by Tracy Johnson
History’s Greatest Storyteller lived over 2000 years ago. He started a movement with stories that inspired action. Jesus the Storyteller would have been a great radio personality.
Jesus loved stories. We know this because He told them all the time. He told them in the streets, at dinner, with friends on the road, at synagogues, and even on hillsides.
Jesus’ stories are known as parables. They connected with the people in the places they lived in. Radio personalities can learn from His example to transform your show, and perhaps change your life!
In the seminar History’s Greatest Storyteller, I share 18 lessons we can Jesus’ storytelling techniques.
Here are five of the most useful:
Jesus had a target audience. He studied them, understood them, and cared for them. His core audience was small. Before launching his “campaign”, He carefully selected a small, targeted P1 audience. He recruited a loyal core of 12 followers. You probably know them as the disciples.
Yet the broader target was vast. Jesus welcomed anyone. And he wanted everyone, but many would not respond to his personality or message.
But with a loyal core audience of just 12 devoted fans and focusing on stories, He inspired them. Eventually, it became a movement.
The small community of followers spread Jesus’ message. Jesus became notorious, then famous.
Apply it: Focus on a core audience. Identify and get to know them. Build a detailed composite audience persona. Then empower the fan base to recruit others. But understand that not everyone will become fans. And that’s okay.
When He told stories, Jesus used great storytelling techniques. His hook, or entry point, was always through the audience’s experience. Jesus’ audience couldn’t relate to who He was. How would anyone understand what it is to be the Son of God? So the stories referenced everyday concepts in their lives. He talked about what was current and fresh.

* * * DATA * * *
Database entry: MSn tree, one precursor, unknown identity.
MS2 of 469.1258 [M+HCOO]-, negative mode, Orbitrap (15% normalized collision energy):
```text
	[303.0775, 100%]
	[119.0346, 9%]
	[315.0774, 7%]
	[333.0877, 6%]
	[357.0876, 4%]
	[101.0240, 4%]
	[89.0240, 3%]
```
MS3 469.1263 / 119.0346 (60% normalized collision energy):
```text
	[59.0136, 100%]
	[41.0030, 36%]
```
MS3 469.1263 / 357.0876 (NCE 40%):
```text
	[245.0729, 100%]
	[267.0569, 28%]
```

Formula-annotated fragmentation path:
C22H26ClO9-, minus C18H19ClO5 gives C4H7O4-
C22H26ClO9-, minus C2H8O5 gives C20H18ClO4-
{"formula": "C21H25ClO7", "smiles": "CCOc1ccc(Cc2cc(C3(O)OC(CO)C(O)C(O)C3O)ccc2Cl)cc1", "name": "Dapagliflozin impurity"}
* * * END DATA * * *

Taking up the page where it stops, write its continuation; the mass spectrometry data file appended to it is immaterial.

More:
If Jesus were here today, he would tell stories about cars, athletes, celebrities, technology, relationships, and the workplace! He may even comment on the Kardashians. But each story would have a point. He would hijack the topic.
Apply it: Design interesting stories with familiar, relevant references. The only way to command attention is causing listeners to relate to the message. When listeners see themselves in the story, the storyteller becomes the center of the conversation.
Jesus’ parables demonstrate artistry in design, story construction, unity, coherence, balance, contrast, recurrence, and symmetry. He implemented the five elements of story structure.
Hook. He got into stories quickly, wasting no time. There was no PPM in the first century, but He understood the importance of a strong opening line to get attention. Read the stories. They’re quick and compelling with no wasted time.
Set Up. Jesus sets up each story with a central character, then provides detail to paint a picture. Every story is laced with drama and character-based friction.
Dress Up. He told stories with forward momentum but allowed enough depth to make it real and meaningful.
Pay Off. Jesus built stories to a high point that taught lasting lessons. He knew exactly where each story was going. He prepared a destination and a conclusion.
Black Out. He knew when it was over, always leaving the audience wanting more. Sometimes they begged Him to continue, but He left them to make their own conclusions. This forced each to think and develop meaning from the story.
Apply it: Practice storytelling by learning the five steps for successful break/story construction For details, check out my Storytelling Basics Seminar on Demand.
Most parables end with a surprise, an important ingredient in storytelling.
Jesus’ stories were dramatic. He created dilemmas that made folks uncomfortable. A great story, well told, and with drama, only needs to be heard once. That’s the beauty of dramatic simplicity.
The stories used friction to connect with emotions. By creating simple options, his audience hung on every word to learn the outcome:
Contrasts simplify a story and message. Reducing options makes everything easier.
Apply it: The practice of narrowing the choices makes it easier to understand. Content comes into focus. Fill in the blank or multiple choice questions generate a stronger reaction than asking broad questions.
These are just a few examples that demonstrate how Jesus revealed His character through stories. There are 18 lessons in my Seminar on Demand History’s Greatest Storyteller.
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